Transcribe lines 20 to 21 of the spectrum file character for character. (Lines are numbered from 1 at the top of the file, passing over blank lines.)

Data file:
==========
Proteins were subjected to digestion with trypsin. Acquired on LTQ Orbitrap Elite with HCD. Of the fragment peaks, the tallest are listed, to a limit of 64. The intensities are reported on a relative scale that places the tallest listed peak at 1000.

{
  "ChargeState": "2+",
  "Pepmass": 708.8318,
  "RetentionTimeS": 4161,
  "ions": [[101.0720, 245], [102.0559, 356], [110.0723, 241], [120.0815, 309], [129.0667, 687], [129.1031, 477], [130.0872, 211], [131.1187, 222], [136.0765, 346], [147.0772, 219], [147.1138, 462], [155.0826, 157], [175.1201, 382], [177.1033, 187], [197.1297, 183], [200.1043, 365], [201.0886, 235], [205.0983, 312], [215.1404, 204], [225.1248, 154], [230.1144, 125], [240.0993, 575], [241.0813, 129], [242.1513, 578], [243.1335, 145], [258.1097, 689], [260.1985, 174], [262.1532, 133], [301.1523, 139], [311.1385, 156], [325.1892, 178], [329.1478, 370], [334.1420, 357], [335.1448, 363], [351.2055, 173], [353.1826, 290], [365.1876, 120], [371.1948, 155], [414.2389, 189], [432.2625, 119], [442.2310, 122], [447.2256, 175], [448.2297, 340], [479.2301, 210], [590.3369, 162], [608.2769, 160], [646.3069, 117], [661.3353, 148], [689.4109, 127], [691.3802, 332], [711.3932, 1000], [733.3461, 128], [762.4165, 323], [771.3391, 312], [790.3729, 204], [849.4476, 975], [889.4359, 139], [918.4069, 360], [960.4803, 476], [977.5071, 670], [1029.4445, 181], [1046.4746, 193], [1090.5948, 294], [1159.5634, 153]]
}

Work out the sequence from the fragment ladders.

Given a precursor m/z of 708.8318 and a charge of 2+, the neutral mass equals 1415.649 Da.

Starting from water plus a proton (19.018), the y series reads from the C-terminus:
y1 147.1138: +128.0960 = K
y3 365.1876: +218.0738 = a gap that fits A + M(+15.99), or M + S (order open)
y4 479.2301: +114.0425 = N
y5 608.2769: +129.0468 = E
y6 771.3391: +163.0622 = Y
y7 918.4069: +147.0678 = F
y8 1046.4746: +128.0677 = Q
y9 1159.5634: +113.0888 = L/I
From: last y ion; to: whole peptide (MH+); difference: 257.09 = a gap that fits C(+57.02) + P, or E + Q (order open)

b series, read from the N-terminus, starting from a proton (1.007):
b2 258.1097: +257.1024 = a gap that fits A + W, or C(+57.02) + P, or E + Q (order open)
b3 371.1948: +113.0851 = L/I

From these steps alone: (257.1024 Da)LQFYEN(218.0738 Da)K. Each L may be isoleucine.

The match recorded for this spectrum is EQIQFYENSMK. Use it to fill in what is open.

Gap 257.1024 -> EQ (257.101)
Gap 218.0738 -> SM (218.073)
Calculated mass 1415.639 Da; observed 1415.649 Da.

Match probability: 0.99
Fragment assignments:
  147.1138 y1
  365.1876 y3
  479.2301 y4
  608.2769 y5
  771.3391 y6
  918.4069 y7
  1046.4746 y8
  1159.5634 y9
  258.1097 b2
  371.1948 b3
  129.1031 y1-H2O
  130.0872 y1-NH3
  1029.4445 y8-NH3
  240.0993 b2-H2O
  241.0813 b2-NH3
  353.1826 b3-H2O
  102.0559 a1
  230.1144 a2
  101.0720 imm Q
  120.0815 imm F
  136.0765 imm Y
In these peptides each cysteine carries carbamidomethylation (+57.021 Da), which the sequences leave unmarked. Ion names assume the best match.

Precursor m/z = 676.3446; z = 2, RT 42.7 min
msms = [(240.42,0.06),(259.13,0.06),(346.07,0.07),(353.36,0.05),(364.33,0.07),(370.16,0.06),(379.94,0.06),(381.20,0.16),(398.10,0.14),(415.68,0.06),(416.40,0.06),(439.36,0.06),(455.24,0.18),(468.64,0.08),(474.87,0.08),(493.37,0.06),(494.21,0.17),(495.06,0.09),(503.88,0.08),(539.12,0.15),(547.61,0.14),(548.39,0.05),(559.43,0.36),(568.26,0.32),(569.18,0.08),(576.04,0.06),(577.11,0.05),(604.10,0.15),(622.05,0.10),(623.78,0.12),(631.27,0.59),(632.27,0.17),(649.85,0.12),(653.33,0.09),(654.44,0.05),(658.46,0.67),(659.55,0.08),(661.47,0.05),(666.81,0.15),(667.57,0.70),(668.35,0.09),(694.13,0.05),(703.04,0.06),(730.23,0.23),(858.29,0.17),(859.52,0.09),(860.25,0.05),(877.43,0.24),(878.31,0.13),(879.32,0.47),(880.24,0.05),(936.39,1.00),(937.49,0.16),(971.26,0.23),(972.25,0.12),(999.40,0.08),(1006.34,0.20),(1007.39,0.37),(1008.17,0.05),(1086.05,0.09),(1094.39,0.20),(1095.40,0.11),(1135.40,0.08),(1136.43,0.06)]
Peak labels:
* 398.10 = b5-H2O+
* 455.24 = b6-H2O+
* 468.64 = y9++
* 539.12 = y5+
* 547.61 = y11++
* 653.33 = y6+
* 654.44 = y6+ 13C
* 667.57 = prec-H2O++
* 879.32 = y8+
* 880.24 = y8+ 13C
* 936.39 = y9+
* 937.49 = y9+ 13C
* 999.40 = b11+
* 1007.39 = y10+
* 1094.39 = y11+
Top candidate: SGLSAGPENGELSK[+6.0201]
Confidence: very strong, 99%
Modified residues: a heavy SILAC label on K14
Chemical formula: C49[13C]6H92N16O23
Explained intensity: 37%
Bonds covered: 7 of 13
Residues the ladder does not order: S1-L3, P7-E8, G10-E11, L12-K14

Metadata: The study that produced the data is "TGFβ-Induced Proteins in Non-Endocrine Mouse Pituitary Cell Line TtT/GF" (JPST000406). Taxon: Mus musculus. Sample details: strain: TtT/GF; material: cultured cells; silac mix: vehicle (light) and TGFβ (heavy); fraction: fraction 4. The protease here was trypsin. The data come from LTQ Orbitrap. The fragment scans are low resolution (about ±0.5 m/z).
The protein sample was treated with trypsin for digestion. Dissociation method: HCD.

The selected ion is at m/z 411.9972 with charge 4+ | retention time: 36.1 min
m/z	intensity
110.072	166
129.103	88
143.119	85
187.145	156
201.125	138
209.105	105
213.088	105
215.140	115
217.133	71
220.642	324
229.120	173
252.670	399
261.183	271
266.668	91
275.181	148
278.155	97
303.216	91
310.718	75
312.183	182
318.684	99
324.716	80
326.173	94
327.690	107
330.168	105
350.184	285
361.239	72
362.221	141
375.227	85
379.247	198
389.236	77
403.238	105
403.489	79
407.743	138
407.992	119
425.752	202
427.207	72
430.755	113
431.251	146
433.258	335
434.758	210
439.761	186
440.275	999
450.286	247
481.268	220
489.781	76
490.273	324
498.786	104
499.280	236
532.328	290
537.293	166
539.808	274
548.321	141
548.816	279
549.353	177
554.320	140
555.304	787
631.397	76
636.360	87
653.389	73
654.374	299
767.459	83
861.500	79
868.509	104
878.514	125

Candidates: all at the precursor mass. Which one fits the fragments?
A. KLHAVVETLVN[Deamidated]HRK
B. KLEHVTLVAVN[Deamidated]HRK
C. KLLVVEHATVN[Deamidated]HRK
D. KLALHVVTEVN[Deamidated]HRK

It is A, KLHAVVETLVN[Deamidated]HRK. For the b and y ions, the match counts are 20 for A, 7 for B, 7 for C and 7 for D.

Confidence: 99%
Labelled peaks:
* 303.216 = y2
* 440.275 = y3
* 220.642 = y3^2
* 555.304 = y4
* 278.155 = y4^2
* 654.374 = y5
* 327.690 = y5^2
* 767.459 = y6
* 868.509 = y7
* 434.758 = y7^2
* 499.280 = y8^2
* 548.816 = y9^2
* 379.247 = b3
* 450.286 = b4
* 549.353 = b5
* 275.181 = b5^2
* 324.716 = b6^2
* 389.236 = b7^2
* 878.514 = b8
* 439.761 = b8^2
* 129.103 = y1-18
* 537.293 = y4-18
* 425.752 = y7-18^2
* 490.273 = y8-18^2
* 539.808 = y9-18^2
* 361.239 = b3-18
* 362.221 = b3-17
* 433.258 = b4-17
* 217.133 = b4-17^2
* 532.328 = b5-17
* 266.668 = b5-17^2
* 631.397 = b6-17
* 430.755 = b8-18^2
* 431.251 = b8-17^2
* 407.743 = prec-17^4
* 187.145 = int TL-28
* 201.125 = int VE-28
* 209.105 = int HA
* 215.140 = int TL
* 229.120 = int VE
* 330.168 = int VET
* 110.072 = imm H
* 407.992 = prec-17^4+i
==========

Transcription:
b series, read from the N-terminus, starting from a proton (1.007):
b2 258.1097: +257.1024 = a gap that fits A + W, or C(+57.02) + P, or E + Q (order open)